7.20. Retrieving a Date/Time Value from a String
A date and time can be formatted as a string in many different ways because of abbreviations, varying punctuation, different orderings, and so on. Because of the various ways of formatting, writing code to decipher such a character string can be daunting. Consider these examples:
s1 = "9/13/98 2:15am" s2 = "1961-05-31" s3 = "11 July 1924" s4 = "April 17, 1929" s5 = "20 July 1969 16:17 EDT" # That's one small step... s6 = "Mon Nov 13 2000" s7 = "August 24, 79" # Destruction of Pompeii s8 = "8/24/79"
Fortunately, much of the work has already been done for us. The ParseDate module has a single class of the same name, which has a single method called parsedate. This method returns an array of elements in this order: year, month, day, hour, minute, second, time zone, day of week. Any fields that cannot be determined are returned as nil values.
require "parsedate.rb" include ParseDate p parsedate(s1) # [98, 9, 13, 2, 15, nil, nil, nil] p parsedate(s2) # [1961, 5, 31, nil, nil, nil, nil, nil] p parsedate(s3) # [1924, 7, 11, nil, nil, nil, nil, nil] p parsedate(s4) # [1929, 4, 17, nil, nil, nil, nil, nil] p parsedate(s5) # [1969, 7, 20, 16, 17, nil, "EDT", nil] p parsedate(s6) # [2000, 11, 13, nil, nil, nil, nil, 1] p parsedate(s7) # [79, 8, 24, nil, nil, nil, nil, nil] p parsedate(s8,true) # [1979, 8, 24, nil, nil, nil, nil, nil]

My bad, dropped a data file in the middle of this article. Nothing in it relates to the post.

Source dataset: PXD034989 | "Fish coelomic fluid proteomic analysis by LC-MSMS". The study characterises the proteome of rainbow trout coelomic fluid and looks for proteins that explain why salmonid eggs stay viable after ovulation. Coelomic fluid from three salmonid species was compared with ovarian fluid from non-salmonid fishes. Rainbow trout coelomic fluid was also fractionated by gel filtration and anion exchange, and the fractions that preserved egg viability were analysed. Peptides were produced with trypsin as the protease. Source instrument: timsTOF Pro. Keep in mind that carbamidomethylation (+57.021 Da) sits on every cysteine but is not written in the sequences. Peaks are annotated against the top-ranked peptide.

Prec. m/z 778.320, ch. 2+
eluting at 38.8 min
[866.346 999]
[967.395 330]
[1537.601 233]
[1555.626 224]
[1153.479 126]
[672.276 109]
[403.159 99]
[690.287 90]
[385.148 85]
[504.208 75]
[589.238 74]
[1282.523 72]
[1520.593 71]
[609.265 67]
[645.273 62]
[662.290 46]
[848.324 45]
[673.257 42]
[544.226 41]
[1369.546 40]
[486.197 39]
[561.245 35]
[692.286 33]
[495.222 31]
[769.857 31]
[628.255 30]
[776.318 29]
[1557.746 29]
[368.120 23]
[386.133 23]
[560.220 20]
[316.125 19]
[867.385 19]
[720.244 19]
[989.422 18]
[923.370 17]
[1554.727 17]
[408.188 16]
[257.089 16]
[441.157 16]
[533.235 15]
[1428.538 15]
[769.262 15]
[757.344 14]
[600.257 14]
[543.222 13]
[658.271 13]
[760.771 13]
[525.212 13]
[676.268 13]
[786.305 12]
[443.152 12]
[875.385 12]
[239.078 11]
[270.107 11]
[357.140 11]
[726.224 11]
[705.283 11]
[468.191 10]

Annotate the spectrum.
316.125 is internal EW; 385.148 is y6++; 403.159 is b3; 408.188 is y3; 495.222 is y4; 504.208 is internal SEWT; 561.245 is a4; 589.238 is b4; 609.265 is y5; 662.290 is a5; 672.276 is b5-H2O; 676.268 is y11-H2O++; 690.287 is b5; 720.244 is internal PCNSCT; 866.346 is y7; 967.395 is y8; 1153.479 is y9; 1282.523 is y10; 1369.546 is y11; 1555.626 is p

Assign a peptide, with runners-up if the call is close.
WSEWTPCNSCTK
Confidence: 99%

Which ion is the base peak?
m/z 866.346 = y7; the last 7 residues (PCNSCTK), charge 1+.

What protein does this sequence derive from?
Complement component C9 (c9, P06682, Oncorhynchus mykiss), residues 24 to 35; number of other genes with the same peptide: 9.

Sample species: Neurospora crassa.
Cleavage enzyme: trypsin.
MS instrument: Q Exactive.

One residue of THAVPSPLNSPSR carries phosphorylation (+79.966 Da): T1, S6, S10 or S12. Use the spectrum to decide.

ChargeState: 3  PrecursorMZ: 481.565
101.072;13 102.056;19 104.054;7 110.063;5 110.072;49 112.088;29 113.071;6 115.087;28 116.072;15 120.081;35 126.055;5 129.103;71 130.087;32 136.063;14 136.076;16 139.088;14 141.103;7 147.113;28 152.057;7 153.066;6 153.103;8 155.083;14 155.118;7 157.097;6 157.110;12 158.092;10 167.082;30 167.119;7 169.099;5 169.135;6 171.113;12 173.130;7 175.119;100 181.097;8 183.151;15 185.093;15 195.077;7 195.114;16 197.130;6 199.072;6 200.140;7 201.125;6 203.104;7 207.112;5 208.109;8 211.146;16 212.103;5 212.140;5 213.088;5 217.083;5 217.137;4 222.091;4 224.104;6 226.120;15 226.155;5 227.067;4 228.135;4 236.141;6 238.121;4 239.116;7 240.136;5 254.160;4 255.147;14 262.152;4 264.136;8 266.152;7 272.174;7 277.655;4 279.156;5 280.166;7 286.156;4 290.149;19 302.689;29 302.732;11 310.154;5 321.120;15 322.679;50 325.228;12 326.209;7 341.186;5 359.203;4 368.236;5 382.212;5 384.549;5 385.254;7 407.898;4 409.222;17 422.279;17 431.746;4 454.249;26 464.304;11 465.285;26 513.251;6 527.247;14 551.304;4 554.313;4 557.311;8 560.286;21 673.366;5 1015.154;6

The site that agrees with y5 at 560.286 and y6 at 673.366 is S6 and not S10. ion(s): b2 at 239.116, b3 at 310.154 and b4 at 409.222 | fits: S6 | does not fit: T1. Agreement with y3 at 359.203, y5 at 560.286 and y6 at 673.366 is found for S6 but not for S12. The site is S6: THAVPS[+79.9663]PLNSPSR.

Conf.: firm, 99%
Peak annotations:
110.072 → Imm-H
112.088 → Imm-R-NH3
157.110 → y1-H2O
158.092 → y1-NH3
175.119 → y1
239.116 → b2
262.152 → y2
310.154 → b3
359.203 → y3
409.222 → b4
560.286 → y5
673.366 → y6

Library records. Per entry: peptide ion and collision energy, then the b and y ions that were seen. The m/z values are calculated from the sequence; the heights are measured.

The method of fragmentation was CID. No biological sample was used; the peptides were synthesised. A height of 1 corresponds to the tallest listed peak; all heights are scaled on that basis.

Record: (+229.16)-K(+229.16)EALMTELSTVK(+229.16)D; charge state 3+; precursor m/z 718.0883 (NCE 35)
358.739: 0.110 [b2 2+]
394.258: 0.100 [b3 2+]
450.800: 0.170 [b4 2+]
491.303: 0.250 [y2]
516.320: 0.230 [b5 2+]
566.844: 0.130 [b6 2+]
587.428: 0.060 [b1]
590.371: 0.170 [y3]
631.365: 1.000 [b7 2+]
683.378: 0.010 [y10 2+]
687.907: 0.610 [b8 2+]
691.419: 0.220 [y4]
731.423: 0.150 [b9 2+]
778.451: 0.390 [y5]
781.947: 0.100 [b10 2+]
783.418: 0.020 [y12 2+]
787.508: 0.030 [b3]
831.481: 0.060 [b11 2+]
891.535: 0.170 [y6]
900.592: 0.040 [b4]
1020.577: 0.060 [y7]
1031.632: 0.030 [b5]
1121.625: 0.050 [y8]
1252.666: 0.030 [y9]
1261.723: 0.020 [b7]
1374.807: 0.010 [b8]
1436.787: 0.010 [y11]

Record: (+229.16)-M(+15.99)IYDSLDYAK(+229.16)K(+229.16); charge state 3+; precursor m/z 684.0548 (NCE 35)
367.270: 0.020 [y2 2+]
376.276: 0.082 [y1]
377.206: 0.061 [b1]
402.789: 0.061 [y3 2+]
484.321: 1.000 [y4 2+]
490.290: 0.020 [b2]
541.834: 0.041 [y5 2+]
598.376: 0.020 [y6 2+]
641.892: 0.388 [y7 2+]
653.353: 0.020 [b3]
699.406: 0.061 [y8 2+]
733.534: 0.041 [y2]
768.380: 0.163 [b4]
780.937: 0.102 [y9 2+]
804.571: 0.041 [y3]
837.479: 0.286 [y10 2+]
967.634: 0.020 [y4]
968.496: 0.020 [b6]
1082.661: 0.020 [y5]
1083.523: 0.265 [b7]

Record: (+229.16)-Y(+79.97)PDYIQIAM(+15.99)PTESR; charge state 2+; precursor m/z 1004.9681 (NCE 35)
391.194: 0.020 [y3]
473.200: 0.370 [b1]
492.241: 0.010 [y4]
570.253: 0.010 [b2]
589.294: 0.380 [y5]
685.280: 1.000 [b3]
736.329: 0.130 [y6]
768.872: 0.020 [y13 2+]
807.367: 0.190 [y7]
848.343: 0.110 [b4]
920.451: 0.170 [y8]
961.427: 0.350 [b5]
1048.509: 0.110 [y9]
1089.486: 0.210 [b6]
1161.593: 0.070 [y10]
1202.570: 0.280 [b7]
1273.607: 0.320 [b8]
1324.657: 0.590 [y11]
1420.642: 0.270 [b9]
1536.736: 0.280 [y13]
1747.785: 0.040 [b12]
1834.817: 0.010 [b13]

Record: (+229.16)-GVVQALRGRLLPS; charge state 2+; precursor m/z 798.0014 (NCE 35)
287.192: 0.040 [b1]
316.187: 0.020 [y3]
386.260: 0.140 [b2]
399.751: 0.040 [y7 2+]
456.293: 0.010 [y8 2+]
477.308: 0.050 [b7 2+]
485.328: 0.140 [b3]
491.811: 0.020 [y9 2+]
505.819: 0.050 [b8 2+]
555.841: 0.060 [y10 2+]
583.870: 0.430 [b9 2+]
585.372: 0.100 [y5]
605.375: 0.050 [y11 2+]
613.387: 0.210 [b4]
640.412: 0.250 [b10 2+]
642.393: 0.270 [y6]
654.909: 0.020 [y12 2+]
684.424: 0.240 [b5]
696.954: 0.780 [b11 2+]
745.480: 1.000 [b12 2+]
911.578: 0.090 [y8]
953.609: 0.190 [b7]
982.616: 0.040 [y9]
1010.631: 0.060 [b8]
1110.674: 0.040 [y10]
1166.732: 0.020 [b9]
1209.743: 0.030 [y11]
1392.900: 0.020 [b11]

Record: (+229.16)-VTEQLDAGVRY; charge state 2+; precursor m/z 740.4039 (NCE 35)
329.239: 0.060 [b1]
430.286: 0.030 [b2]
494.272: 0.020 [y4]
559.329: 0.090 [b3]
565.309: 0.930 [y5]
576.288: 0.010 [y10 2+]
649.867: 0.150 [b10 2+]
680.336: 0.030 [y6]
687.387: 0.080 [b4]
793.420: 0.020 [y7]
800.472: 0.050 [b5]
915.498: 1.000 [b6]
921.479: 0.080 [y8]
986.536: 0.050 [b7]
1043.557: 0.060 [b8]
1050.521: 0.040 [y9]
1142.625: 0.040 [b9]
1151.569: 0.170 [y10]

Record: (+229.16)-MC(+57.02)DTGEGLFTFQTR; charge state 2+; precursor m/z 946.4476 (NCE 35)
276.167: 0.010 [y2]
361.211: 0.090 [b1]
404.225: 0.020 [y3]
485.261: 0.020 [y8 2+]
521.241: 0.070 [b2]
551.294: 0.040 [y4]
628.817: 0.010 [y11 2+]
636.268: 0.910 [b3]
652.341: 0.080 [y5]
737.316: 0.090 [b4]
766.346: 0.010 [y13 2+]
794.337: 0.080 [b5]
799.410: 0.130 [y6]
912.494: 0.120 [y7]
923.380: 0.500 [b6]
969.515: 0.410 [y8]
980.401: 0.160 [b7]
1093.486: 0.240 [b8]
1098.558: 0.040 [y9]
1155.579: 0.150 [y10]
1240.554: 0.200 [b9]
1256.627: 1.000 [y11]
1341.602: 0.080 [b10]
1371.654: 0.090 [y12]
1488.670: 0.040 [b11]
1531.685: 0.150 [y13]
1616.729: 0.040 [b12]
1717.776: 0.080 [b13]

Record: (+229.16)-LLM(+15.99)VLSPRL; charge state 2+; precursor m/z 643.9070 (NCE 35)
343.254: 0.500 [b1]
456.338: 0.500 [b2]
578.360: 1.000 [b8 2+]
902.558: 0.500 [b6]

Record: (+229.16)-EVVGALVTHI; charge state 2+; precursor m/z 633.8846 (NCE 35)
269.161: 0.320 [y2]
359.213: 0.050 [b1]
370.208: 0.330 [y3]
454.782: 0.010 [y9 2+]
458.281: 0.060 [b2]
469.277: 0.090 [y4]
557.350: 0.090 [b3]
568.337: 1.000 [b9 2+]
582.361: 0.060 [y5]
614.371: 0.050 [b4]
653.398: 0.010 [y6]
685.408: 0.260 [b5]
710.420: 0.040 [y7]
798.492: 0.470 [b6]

The last two strings illustrate the purpose of parsedate's second parameter guess_year; because of our cultural habit of representing a year as two digits, ambiguity can result. Thus the last two strings are interpreted differently because we parse s8 with guess_year set to true, resulting in its conversion to a four-digit year. On the other hand, s7 refers to the eruption of Vesuvius in 79 AD, so we definitely want a two-digit year there.
The rule for guess_year is this: If the year is less than 100 and guess_year is true, convert to a four-digit year. The conversion will be done as follows: If the year is 70 or greater, add 1900 to it; otherwise, add 2000. Thus 75 will translate to 1975, but 65 will translate to 2065. This rule is not uncommon in the computing world.
What about s1, where we probably intended 1998 as the year? All is not lost, so long as we pass this number to some other piece of code that interprets it as 1998.
Note that parsedate does virtually no error checking. For example, if you feed it a date with a weekday and a date that does not correspond correctly, it will not detect this discrepancy. It is only a parser, and it does this job pretty well, but no other.
Also note an American bias in this code. An American writing 3/4/2001 usually means March 4, 2001; in Europe and most other places, this would mean April 3 instead. But if all the data are consistent, this is not a huge problem; because the return value is simply an array, you can mentally switch the meaning of elements 1 and 2. Be aware also that this bias happens even with a date such as 15/3/2000, where it is clear (to us) that 15 is the day. The parsedate method will happily return 15 as the month value.